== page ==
Mike Espy, a Mississippi Democrat whose heated special Senate runoff against Cindy Hyde-Smith in 2018 turned into a nationally watched affair, announced on Tuesday that he will challenge her to a rematch in 2020.
Espy, a former US member of the House and agriculture secretary in the Clinton administration, would be the state’s first black senator since Reconstruction if elected. Last year, he fell short in his race against Hyde-Smith, losing by 8 percentage points despite her having a string of controversies, many of them touching on issues of race.
“It’s official. I’m running to be Mississippi’s next U.S. Senator. Too many people here can’t find a decent job, rural hospitals are closing, and the price for education is just too high,” Espy said in a tweet on Tuesday. He added in a statement on his Senate campaign website that “Cindy Hyde-Smith promotes images that do not represent today’s Mississippi.”
“She openly laughs about public hangings and makes statements supporting voter suppression,” Espy said, referencing two videos posted in 2018 in which Hyde-Smith appeared to say laws that make it “just a little more difficult” for attendees of some of the state’s universities to vote are a “great idea” and joked that she’d be in “the front row” if one of her supporters invited her to a “public hanging.”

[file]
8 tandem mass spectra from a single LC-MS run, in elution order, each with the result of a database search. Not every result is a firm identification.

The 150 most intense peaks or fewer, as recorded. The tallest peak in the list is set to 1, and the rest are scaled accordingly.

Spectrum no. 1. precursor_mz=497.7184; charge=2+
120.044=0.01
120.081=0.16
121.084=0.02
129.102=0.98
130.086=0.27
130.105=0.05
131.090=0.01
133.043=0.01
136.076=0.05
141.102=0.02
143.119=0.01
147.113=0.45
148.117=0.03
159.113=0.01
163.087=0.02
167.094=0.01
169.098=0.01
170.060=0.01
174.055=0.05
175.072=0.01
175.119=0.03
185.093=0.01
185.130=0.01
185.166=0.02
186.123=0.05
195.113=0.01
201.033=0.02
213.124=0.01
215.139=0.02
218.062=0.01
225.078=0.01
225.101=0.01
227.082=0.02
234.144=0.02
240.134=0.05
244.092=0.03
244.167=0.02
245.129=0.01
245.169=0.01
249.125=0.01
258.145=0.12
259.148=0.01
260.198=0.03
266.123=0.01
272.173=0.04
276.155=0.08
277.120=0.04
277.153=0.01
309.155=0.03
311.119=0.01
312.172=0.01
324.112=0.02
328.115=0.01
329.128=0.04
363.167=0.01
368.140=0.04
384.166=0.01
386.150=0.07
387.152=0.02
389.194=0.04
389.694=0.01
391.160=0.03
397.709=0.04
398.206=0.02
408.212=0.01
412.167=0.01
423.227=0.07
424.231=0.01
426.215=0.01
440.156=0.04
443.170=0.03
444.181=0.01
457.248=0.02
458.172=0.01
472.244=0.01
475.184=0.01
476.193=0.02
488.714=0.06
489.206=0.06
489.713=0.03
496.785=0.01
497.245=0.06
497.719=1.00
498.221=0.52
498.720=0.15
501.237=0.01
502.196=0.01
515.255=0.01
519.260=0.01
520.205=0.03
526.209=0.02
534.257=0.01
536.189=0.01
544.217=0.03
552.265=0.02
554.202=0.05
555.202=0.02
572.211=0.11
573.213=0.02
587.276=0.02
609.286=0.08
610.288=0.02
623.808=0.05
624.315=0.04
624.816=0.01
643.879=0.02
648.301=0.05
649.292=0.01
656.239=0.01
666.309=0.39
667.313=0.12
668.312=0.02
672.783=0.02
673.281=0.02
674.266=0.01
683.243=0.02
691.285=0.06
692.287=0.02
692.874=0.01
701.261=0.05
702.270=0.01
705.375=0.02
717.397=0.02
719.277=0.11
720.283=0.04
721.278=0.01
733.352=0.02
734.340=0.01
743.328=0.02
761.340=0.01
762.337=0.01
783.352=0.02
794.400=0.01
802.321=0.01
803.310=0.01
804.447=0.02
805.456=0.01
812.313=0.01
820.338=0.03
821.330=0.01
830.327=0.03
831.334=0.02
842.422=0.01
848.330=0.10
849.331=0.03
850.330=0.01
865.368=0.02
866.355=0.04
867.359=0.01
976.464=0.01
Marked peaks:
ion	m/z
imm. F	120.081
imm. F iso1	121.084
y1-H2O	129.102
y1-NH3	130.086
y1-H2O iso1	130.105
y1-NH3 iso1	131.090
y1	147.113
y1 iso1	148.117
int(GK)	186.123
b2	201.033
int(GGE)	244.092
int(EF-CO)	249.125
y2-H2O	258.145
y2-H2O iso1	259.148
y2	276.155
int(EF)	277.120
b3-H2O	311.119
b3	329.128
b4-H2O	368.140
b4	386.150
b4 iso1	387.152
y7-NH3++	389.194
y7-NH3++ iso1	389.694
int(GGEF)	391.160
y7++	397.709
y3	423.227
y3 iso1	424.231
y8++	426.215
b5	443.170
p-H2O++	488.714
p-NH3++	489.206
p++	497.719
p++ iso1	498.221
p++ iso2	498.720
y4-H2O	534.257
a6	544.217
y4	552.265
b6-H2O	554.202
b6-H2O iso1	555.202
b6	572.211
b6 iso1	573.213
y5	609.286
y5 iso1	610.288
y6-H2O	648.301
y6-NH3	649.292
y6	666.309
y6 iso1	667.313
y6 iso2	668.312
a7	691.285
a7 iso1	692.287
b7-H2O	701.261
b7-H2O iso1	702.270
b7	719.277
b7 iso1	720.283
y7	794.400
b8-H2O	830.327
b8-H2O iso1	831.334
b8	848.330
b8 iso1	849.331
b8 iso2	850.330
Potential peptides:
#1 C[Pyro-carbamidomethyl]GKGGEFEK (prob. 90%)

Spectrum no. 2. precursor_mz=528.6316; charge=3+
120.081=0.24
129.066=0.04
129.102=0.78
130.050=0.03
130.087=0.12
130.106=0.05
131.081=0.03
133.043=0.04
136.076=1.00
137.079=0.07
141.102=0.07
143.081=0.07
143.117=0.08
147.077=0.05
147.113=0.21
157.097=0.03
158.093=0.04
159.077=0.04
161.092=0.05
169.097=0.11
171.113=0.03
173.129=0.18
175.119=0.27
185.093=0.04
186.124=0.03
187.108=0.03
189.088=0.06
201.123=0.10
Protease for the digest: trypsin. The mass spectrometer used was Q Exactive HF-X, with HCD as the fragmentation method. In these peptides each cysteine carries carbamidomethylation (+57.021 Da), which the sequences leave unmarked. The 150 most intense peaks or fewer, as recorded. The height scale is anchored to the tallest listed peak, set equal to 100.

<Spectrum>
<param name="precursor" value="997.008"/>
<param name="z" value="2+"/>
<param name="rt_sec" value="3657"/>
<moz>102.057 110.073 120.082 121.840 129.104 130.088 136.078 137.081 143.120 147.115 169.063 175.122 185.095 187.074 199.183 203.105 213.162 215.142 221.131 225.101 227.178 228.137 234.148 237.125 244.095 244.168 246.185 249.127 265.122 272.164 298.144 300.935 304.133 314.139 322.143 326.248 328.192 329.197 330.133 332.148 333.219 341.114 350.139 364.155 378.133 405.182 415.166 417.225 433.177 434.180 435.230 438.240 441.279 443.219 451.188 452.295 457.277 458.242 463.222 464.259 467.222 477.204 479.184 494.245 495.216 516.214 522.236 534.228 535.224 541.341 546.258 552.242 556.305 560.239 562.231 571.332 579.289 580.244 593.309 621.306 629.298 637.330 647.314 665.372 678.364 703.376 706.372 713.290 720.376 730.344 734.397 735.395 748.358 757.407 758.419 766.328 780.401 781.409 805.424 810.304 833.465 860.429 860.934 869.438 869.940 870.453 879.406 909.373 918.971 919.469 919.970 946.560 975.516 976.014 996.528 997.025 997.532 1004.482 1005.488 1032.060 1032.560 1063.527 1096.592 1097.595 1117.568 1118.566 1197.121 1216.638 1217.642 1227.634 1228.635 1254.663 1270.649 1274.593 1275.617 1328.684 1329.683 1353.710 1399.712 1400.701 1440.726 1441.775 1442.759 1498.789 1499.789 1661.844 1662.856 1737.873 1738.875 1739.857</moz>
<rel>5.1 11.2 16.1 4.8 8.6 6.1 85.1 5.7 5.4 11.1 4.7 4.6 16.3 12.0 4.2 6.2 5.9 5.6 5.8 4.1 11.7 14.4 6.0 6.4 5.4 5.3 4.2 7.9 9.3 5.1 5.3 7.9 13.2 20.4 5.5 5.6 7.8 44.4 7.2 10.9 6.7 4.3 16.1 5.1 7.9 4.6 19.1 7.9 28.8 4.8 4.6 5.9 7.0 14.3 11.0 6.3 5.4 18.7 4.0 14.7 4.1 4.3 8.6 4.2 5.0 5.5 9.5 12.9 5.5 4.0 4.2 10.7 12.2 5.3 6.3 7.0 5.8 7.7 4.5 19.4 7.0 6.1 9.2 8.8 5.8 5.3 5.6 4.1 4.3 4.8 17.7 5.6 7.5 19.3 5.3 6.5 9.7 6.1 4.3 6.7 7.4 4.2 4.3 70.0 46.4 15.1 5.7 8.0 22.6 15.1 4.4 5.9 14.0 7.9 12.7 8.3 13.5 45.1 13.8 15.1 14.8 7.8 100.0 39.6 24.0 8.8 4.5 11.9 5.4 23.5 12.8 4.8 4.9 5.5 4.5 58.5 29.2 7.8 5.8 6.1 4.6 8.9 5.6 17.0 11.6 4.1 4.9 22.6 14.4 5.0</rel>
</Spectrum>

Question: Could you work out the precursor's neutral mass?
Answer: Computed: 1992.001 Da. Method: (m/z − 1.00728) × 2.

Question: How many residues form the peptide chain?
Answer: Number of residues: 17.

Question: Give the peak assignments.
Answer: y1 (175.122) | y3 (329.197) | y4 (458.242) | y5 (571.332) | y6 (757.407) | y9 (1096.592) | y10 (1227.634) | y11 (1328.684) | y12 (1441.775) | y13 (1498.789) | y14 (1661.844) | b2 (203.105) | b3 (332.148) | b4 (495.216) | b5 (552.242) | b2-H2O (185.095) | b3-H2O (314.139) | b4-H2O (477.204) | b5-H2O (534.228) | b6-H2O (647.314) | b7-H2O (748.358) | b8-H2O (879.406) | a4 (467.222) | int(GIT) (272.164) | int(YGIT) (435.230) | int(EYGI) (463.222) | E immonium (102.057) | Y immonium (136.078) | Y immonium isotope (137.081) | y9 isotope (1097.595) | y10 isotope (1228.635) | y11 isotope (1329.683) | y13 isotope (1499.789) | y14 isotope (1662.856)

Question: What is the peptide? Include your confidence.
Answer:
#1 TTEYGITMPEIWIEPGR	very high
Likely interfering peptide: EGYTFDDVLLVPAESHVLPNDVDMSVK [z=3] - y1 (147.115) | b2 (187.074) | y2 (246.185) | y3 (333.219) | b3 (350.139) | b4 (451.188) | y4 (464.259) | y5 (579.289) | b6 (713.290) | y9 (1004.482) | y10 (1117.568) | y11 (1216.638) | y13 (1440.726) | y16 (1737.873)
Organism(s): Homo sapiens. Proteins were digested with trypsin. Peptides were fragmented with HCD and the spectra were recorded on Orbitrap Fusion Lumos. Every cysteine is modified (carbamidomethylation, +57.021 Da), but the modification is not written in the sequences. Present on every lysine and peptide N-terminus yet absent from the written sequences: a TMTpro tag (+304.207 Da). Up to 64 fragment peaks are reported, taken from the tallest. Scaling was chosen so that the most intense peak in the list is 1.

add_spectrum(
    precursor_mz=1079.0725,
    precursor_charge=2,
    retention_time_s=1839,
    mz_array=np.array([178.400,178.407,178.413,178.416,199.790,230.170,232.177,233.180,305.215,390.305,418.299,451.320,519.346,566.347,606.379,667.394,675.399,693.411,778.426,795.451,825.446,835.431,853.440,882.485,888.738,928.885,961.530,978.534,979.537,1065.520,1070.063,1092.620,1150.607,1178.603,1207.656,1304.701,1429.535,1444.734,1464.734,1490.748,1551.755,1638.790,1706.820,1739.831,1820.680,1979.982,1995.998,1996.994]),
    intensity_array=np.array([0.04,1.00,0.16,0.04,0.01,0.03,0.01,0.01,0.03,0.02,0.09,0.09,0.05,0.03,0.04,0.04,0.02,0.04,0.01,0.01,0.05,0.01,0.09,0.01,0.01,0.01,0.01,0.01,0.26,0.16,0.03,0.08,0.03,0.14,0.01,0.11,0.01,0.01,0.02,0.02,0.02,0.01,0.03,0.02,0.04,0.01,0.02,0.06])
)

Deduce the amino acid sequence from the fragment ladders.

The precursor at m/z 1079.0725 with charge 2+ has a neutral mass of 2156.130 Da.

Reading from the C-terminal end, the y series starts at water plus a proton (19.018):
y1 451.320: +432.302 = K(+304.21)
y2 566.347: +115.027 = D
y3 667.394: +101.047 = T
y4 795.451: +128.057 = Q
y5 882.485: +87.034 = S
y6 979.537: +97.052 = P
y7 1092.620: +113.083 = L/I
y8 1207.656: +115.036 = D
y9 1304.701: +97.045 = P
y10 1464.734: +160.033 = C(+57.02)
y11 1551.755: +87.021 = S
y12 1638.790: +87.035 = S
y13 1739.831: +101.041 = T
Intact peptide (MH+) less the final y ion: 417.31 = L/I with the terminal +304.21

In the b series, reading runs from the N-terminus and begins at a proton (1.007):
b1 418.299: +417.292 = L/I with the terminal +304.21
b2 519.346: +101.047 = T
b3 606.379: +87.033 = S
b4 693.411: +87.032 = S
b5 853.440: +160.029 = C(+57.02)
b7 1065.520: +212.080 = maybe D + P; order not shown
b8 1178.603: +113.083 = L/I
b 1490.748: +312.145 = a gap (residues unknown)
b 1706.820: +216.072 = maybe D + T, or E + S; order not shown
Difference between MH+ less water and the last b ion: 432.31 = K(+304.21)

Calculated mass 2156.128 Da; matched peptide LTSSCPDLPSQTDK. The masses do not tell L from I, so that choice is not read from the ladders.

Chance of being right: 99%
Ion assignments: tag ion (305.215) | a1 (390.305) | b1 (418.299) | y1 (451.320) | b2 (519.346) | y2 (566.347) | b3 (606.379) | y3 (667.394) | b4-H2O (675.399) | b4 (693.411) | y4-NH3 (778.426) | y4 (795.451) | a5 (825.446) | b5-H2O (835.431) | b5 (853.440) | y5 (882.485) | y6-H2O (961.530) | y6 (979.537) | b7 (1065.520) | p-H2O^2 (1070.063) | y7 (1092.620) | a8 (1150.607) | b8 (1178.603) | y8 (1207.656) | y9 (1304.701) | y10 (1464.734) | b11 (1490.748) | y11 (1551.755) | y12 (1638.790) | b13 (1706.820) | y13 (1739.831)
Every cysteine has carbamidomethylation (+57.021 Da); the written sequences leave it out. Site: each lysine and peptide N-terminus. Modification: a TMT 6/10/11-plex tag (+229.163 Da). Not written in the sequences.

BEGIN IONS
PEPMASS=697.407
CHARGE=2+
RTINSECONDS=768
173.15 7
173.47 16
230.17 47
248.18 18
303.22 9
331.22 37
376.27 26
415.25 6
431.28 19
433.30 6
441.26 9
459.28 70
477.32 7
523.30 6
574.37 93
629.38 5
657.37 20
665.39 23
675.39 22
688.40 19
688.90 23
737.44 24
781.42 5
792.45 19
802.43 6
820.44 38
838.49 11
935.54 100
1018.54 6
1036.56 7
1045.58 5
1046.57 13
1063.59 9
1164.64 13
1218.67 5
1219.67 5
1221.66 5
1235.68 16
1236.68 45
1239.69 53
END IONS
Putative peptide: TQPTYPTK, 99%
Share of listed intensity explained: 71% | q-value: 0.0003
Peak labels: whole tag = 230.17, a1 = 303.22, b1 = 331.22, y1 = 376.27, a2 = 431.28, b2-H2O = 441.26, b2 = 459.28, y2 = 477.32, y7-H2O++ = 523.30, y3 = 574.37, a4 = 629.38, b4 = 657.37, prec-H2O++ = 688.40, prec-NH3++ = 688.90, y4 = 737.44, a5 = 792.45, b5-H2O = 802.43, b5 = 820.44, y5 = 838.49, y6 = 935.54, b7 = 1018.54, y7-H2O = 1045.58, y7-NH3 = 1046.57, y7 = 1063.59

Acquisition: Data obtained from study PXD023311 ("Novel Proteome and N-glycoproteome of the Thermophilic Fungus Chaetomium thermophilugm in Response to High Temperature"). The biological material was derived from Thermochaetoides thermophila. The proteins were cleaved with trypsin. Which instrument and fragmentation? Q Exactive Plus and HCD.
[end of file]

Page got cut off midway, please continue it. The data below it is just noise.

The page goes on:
“It’s hard to bring good jobs to Mississippi with a United States Senator acting like that,” Espy said in the statement on his campaign site.
In a response at the time, Hyde-Smith called criticism about her “public hanging” remarks “twisted,” saying that “it was turned into a weapon” to be used against her. She said the other video was “selectively edited” and that she had been “making a joke.”
The 2018 runoff was triggered when no candidate received 50% of the vote. Hyde-Smith had been appointed that April to fill the Senate seat vacated by Republican Sen. Thad Cochran, who had stepped down due to health reasons.
President Donald Trump – who won Mississippi by 18 percentage points in 2016 – campaigned for Hyde-Smith the day before the runoff.
Ultimately, there wasn’t much movement off the 2016 baseline. No Democrat has come closer than 8 points to a Republican in the last 30 years, and only two Democrats have come within single digits.
Espy served as the agriculture secretary under President Bill Clinton until he resigned in 1994 after the start of a probe into allegations he had improperly accepted gifts and favors while heading the department. He was later acquitted of related charges.
Jamie Ehrlich, Eric Bradner and Harry Enten contributed to this report.